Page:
MAEBASHI -- An autonomous bus could be rolling down one of this city's main streets come spring under a test program led by Gunma University and the municipal government here.
According to the university, if all goes well the hands-free vehicles will be in regular service in about a year, making Maebashi host to Japan's first autonomous buses operating on public roads.
"It's an urgent task to guarantee means of transportation as society ages," said a Maebashi municipal representative. "We can also reduce the load on drivers with the introduction of autonomous vehicle technology, and help people with limited mobility."
The about 1-kilometer test route runs along a pre-existing shuttle bus line connecting JR Maebashi Station and Jomo Electric Railway Co.'s Chuo-Maebashi Station. For the first round of on-road tests beginning in November, the project group -- which also includes NTT Data Corp. and Maebashi-based Nippon Chuo Bus Co. -- will use a regular passenger car equipped with autonomous vehicle technology. From April 2018, the group will put a bus retrofitted with an autonomous driving system on the route. The test bus will not carry passengers, but will instead be used to confirm the vehicle's safety and collect data on features along the road such as buildings and roadside trees. Starting from November 2018, the test buses will have passengers on board.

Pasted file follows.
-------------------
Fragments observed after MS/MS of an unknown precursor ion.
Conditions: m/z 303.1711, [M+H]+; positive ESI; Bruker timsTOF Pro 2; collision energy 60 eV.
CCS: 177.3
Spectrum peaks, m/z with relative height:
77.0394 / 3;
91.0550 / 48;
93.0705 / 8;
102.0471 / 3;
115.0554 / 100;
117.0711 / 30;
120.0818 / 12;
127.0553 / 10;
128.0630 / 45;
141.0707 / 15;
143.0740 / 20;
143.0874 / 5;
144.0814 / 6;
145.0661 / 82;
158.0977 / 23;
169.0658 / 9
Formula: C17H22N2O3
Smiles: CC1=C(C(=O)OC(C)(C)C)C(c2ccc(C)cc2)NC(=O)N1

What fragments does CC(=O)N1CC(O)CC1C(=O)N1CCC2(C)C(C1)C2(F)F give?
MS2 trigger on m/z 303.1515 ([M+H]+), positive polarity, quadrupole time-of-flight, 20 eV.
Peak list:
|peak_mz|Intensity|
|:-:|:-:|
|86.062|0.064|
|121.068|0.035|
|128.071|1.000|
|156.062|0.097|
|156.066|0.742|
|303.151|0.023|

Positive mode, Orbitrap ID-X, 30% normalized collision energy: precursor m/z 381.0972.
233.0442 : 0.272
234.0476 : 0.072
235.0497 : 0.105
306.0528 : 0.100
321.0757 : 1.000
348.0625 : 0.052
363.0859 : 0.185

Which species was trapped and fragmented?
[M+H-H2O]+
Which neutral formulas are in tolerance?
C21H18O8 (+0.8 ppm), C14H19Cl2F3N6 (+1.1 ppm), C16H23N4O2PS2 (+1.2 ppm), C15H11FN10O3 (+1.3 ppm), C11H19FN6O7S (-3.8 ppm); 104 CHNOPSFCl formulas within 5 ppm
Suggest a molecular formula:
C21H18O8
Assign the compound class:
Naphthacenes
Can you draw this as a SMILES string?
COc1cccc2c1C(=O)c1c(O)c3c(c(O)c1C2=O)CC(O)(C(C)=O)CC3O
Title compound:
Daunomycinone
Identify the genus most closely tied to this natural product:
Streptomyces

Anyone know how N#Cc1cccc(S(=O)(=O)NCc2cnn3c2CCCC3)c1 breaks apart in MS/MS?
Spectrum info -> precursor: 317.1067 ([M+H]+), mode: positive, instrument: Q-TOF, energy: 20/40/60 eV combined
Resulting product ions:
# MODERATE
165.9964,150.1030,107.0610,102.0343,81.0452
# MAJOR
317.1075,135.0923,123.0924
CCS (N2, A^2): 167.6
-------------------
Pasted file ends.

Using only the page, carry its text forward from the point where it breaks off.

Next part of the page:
Furthermore, though the bus is designed to run without human intervention, there will still be a driver behind the wheel who can take control if the vehicle is about to get into an accident. However, "the ultimate goal is for the bus to operate without a driver," a Gunma University project team member said.
Autonomous cars are still not recognized under Japan's Road Traffic Act or the Geneva Convention on Road Traffic, which sets common standards among signatory nations. However, driverless vehicles and artificial intelligence hold pride of place in the central government's cutting-edge tech growth strategy, which includes a 2020 deadline for the practical implementation of autonomous vehicle-based transportation systems. This push to get driverless vehicles on the road has jumpstarted local test projects across Japan.
"If we can move forward with autonomous driving systems, then we'll advance to vehicles without drivers," said Takeki Ogitsu, an associate professor of intelligent machine development and deputy head of Gunma University's next-generation mobility implementation research center. "We're preparing for that now, building up the necessary knowhow."